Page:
Paul Winter performing in 2003 in Israel – he was very moved and called it a ‘life experience’.The lowest spot on Earth will turn into one of the most musical spots on Earth this month, when an Israeli initiative brings together Grammy Award-winning world music artist Paul Winter and musicians from 22 different countries in an attempt to integrate environmental awareness and musical multi-culturalism.
Winter will debut a new composition ‘Flyways’ at Nahal Zohar at the Dead Sea along the Great Rift Valley (GRV) – a work inspired by the 500 million birds that use the Valley route to migrate twice a year from Europe to Asia. The celebration is part of an event entitled ‘A Musical Celebration of Birds and People,’ part of a campaign by the Israeli organizers to declare the Great Rift Valley a UNESCO World Heritage Site, with the aim of protecting the cultures and the nature along its path.
The Great Rift Valley is a series of geological rifts stretching 4,000 miles, from southern Turkey, running through Syria and Lebanon, along the Jordan River, Dead Sea, Gulf of Eilat and the Red Sea until Kenya at which point it splits into two branches, finally ending in Zimbabwe.
According to Yossi Leshem of the International Center for the Study of Bird Migration at Latrun near Tel Aviv, some 500 million birds representing 300 species, including storks, pelicans, lesser-spotted eagles, lesser kestrels, honey buzzards and many others, migrate across Israel’s skies twice a year in the autumn and spring. Some even stick around Israel for the winter in search of good food (fish ponds) and weather (Eilat).
“This is one of the most important migration highways in the world,” he told ISRAEL21c. “And we have to insure that it remains a natural habitat for this phenomenon.”
Spanning 22 countries, the Valley is considered a cross-cultural, geographic, geological, botanical and zoological bridge, explained Leshem.
“We’re urging that the entire Great Rift Valley from Turkey to Mozambique should be listed as a World Heritage Site,” he said.
And he has attracted some avid supporters, like five-time Grammy winner Winter, whose unique form of ‘earth music’ has introduced a global audience to diverse cultures and the voices of the endangered creatures in what he calls ‘the greater symphony of the Earth.’
Winter met Leshem in 1991 after he performed in Israel for the first time. “Yossi came up to me after the show and told me about his work with birds. I was fascinated… and we have been working together on bird-related projects all these years,” Winter told The Jerusalem Post.
During another visit in 1994, under the framework of the Society for the Protection of Nature’s (SPNI) 40th anniversary celebrations, Winter was inspired by flocks of thousands of storks who accompanied him as he flew in a motorized glider through the skies of Israel.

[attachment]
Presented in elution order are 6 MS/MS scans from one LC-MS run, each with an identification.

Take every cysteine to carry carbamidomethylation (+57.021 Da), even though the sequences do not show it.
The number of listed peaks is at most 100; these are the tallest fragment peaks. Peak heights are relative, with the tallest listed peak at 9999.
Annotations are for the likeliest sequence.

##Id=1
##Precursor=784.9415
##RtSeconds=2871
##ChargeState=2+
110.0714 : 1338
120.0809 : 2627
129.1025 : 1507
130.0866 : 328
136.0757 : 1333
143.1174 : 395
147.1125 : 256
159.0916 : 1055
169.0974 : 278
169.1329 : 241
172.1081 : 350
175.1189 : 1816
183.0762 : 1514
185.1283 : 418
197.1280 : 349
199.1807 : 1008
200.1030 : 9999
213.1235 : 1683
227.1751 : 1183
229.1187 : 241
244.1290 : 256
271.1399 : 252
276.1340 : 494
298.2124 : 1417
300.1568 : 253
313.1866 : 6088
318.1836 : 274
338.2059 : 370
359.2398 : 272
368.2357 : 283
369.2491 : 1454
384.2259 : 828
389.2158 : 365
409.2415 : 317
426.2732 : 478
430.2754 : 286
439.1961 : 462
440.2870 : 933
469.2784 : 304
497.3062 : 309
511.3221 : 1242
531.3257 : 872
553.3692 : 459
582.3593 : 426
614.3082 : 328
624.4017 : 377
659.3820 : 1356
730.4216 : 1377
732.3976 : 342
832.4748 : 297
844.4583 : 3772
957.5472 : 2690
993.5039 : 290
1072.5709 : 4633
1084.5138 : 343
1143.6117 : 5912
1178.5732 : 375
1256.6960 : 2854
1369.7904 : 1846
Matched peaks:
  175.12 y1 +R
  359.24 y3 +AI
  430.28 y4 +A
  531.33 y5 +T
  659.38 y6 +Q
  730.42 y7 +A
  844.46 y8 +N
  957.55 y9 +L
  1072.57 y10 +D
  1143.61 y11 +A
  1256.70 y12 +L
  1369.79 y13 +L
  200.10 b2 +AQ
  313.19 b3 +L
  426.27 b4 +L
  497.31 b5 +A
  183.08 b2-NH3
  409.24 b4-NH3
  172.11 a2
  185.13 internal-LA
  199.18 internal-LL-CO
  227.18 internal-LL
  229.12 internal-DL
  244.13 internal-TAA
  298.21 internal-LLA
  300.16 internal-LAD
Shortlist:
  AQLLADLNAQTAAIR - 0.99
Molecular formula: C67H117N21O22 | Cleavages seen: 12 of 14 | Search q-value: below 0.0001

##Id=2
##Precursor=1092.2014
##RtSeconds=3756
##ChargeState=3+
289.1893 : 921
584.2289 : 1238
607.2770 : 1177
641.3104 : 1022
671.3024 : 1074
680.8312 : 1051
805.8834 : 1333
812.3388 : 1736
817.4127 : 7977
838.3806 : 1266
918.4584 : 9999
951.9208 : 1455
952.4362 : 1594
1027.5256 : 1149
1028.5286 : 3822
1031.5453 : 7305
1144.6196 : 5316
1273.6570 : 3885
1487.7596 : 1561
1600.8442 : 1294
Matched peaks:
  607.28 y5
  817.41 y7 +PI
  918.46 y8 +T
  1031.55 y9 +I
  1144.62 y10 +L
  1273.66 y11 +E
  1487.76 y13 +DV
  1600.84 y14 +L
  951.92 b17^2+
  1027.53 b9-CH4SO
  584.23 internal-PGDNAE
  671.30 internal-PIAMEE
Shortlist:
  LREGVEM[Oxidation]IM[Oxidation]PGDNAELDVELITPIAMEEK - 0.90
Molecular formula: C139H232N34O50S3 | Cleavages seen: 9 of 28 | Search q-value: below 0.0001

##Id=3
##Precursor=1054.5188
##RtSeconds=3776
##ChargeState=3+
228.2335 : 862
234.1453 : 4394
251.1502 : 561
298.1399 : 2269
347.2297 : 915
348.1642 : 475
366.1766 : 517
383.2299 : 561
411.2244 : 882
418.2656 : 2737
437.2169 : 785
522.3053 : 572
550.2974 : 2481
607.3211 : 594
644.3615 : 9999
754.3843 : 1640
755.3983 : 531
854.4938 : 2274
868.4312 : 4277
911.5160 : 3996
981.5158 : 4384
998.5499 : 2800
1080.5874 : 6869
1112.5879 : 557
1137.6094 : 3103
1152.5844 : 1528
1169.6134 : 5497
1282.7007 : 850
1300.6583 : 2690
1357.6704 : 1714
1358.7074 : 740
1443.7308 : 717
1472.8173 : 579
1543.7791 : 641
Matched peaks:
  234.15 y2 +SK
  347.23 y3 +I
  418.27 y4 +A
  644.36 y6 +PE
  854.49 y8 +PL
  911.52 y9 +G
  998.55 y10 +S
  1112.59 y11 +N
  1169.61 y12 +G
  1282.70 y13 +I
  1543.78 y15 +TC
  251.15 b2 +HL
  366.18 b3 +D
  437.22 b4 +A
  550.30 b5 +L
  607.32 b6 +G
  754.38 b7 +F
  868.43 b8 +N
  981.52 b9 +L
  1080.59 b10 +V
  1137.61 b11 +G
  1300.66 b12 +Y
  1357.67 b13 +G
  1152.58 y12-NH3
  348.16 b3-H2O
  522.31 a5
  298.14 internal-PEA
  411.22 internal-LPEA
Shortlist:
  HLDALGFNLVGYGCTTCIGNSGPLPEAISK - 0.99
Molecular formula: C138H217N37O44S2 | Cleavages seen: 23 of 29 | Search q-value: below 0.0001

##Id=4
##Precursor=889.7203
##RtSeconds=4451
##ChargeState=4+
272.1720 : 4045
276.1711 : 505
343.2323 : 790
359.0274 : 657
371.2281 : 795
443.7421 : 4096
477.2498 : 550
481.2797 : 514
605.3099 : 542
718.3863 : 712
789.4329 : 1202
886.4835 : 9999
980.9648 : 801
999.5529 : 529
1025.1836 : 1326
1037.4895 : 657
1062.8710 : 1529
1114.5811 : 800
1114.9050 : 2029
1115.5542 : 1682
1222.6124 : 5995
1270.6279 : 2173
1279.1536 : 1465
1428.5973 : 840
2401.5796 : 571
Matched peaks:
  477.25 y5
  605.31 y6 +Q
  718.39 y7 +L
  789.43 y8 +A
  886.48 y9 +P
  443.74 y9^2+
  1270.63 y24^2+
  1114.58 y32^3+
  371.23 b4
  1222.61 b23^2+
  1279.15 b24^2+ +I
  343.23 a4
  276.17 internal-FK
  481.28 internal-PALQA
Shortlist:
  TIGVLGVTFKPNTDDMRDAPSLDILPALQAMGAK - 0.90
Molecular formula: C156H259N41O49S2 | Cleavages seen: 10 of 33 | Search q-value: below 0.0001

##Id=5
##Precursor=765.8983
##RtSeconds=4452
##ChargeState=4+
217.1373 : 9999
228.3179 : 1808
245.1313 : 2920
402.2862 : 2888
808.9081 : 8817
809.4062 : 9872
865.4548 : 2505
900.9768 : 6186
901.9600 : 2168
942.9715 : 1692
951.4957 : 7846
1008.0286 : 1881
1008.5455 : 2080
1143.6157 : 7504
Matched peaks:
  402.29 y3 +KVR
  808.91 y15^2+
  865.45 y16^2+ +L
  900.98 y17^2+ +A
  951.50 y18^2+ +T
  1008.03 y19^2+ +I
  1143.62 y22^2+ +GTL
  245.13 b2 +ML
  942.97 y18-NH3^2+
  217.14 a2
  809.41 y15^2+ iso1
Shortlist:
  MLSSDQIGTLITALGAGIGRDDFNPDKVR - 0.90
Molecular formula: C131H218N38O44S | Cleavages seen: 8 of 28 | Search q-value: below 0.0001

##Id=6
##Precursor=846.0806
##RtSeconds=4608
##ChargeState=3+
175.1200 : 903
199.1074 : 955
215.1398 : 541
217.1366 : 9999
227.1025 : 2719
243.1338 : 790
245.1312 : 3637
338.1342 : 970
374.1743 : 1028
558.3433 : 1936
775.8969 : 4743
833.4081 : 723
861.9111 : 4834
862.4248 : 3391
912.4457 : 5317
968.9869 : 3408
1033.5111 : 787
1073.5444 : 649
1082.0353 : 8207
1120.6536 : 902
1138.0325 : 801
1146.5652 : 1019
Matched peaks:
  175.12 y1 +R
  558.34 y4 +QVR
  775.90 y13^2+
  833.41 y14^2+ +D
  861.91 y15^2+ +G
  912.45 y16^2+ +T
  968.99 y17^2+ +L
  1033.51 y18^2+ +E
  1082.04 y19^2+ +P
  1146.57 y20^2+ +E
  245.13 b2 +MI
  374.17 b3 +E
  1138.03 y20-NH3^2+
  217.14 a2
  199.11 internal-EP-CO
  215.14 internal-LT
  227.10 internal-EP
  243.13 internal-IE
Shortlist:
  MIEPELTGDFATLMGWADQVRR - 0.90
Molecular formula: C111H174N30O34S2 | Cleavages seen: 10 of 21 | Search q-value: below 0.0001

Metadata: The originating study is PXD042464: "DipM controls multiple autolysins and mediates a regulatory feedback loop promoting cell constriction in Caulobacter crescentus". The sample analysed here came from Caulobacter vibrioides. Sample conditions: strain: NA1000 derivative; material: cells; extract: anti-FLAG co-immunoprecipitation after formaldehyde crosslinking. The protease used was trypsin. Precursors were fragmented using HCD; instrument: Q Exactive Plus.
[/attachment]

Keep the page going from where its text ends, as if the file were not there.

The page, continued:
“He was very moved and called it a life experience,” said Leshem. “He came to my home and we started to talk about things and he came up with the idea of writing a new piece of music about the bird migration on the Great Rift Valley.
“Anybody who would have that amazing experience would feel their life was changed,” Winter told ISRAEL21c during his last trip to Israel in 2003.
That experience resulted in ‘Flyways’, Winter’s ambitious composition which is being premiered.
“The vision for this album is to celebrate the great bird migration,” he said about the Flyways project. “Through an international ensemble of musicians, we hope to chronicle the long journey that the birds make along the Great Rift Valley each year, using the vocalization of the migratory bird species together with music from twelve cultures in which the birds fly over.”
‘Flyways’ is integrally related to the Israeli-led international campaign to have the GRV declared a World Heritage Site, and according to Leshem, the goal is getting closer all the time.
“Over the last four years, we’ve been part of an effort to get the World Valley Rift to be declared a UNESCO World Heritage site,” said Leshem. “The organizations in Israel have been leading the effort, but now Kenya is taking over, as most of the migration is along the African countries.
Currently, there are four UNESCO World Heritage Sites in Israel: the walls of the Old City of Jerusalem; Masada; the Old City of Acre – and Tel Aviv’s ‘White City’. According to Leshem, of the nearly 800 World Heritage Sites, there are only about 12 that are transboundary in nature, with two countries sharing the same listed site.
“If accepted, this would be the first time that there will be 23 countries listed under one site,” Leshem added
Winter’s performance of ‘Flyways’ will feature the Great Rift Valley Orchestra comprised of 30 musicians from 12 of the countries along the GRV, and will be the showcase for other environmentally-oriented activities taking place at the Nahal Zohar site over three days from May 17-19. The concert will also feature the Efroni choir, the leading children’s choir in Israel, and the Sawa choir featuring Christian children from Shfaram.
The concert was initiated by the Israel Ornithological Center and the International center for the Study of Bird Migration in Israel, Tel Aviv University and the SPNI.
“The great thing about the show is that it combines the ethnic music of the countries on the rift,” said Leshem. “And because Paul wanted to connect the piece to Israel, we chose the lowest place on Earth for the premiere – the Dead Sea.”
“What we’re trying to do is raise world awareness of the environment through music. Music has the same power as seeing these million of birds migrating. And with Paul being a five time Grammy winner, we’re hoping it will soon be six Grammies, which will result in more people learning about this amazing migration.”